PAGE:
In the HOST-EXAM trial investigators found monotherapy with clopidogrel (in patients who had experienced an event-free 6 to 18 months) following percutaneous coronary intervention (PCI; using a drug-eluting stent) was superior to monotherapy with aspirin, over a 2-year follow-up period. Clopidogrel was associated with both fewer thrombotic and bleeding endpoints.
In patients who have experienced an acute myocardial infarction (MI) and undergone a percutaneous coronary intervention (PCI), guidelines suggest 6 to 12 months of dual antiplatelet therapy (DAPT), typically aspirin plus a P2Y12 inhibitor such as clopidogrel. After the initial 6 to 12 month period, lifetime monotherapy is recommended, and although guidelines do not specify which type of monotherapy, aspirin is the most widely used. Investigators aimed to explore if an alternative monotherapy could achieve superior clinical outcomes as compared with aspirin.
To address this question, the HOST-EXAM study (NCT02044250) randomized 5438 patients who had completed 6-12 months of event-free DAPT following MI and PCI; 2710 (49.8%) participants took P2Y12 inhibitor clopidogrel only, and 2728 (50.2%) took aspirin only. All participants were followed for 24 months.
The primary endpoint was a composite of all-cause death, acute coronary syndrome including non-fatal MI, stroke, the need for revascularization while under antiplatelet therapy, and grade ≥ 3 bleeding academic research consortium (BARC) bleeds. At 2 years, 152 (5.7%) primary endpoint events had occurred in the clopidogrel group, as compared with 207 (7.7%) in the aspirin group (hazard ratio 0.73; 95%CI 0.59-0.70; P=0.0035). Researchers acknowledged some limitations of this trial; it was open-label, and it was conducted only in South Korea; therefore, results may not be generalizable to other ethnicities. Furthermore, most of the enrolled patients had followed a DAPT regimen for about 1 year; therefore, results may not be generalizable to those who have been on DAPT for a shorter period.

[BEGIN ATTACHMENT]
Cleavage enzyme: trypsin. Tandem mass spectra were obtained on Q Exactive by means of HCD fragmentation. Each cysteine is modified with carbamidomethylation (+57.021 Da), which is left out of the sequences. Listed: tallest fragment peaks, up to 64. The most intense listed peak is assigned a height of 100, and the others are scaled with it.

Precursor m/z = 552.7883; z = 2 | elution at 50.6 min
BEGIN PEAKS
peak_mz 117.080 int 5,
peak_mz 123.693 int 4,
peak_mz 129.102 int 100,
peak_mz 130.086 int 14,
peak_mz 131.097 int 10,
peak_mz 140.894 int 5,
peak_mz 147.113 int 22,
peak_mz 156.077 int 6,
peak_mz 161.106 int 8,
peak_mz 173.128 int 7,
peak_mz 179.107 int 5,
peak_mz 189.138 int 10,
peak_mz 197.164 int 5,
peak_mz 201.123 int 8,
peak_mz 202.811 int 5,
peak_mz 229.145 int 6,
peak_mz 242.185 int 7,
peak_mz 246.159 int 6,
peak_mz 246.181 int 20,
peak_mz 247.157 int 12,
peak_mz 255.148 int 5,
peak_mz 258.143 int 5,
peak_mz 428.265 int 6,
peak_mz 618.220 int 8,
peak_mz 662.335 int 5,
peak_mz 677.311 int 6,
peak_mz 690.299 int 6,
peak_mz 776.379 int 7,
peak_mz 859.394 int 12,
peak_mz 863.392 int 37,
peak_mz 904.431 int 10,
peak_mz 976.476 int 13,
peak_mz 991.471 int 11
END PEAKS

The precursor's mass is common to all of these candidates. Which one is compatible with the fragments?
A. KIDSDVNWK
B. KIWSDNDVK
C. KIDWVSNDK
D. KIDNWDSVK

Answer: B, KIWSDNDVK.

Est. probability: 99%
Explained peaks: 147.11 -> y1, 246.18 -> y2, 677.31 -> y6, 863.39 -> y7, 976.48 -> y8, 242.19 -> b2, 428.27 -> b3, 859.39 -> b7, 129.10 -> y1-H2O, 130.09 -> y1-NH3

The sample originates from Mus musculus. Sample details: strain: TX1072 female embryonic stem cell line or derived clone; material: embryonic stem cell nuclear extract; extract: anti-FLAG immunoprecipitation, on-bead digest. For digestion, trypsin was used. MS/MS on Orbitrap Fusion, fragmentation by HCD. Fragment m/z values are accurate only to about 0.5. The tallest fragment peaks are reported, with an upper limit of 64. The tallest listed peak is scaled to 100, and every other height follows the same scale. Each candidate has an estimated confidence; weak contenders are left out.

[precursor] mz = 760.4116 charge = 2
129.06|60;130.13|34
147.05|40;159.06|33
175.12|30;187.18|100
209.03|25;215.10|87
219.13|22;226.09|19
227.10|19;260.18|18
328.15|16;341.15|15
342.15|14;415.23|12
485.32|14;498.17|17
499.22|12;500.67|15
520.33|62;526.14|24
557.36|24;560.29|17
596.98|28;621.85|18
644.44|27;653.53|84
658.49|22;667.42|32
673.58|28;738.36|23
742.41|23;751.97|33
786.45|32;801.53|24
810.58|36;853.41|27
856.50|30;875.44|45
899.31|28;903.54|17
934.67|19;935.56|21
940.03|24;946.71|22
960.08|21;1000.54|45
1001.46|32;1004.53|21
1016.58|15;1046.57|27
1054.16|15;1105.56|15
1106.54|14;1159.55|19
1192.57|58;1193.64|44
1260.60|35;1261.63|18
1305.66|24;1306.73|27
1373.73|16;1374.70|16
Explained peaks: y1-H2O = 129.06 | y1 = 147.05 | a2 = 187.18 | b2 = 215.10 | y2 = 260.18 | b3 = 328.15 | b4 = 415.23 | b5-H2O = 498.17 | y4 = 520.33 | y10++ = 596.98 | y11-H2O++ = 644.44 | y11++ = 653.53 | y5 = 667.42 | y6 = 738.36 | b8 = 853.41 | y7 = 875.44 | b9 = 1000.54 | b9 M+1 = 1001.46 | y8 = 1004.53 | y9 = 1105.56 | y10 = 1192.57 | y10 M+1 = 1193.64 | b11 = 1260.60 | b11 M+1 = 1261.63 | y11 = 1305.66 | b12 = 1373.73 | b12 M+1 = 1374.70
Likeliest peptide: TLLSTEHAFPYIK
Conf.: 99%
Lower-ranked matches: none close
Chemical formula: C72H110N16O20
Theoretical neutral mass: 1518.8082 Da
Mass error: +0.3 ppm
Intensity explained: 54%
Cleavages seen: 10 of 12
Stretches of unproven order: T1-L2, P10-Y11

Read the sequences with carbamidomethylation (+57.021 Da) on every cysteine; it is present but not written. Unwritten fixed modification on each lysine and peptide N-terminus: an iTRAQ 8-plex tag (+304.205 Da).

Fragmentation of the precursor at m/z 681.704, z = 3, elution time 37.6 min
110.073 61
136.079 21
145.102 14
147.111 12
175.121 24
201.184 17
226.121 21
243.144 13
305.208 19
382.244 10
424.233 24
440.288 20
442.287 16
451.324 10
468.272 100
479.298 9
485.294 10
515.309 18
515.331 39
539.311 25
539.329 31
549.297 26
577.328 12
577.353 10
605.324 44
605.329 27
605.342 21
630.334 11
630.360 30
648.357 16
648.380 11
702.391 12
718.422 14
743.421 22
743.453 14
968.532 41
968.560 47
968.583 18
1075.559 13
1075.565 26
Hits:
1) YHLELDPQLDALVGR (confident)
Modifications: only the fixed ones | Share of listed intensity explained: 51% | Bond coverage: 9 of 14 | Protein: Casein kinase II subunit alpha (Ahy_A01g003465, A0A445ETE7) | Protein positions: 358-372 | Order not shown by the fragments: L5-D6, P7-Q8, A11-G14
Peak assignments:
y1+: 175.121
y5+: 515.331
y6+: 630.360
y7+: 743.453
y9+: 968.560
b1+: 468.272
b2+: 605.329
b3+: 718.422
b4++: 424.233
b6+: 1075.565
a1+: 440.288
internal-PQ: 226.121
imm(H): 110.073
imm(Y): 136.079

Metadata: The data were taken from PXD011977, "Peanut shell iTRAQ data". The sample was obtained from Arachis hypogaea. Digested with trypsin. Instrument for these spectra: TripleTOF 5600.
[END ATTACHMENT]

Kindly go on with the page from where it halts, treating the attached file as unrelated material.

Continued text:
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Author: Kelly Schoonderwoerd
Original article: Bon-Kwon K et al. Lancet. 2021 Jun 26;397(10293):2487-2496.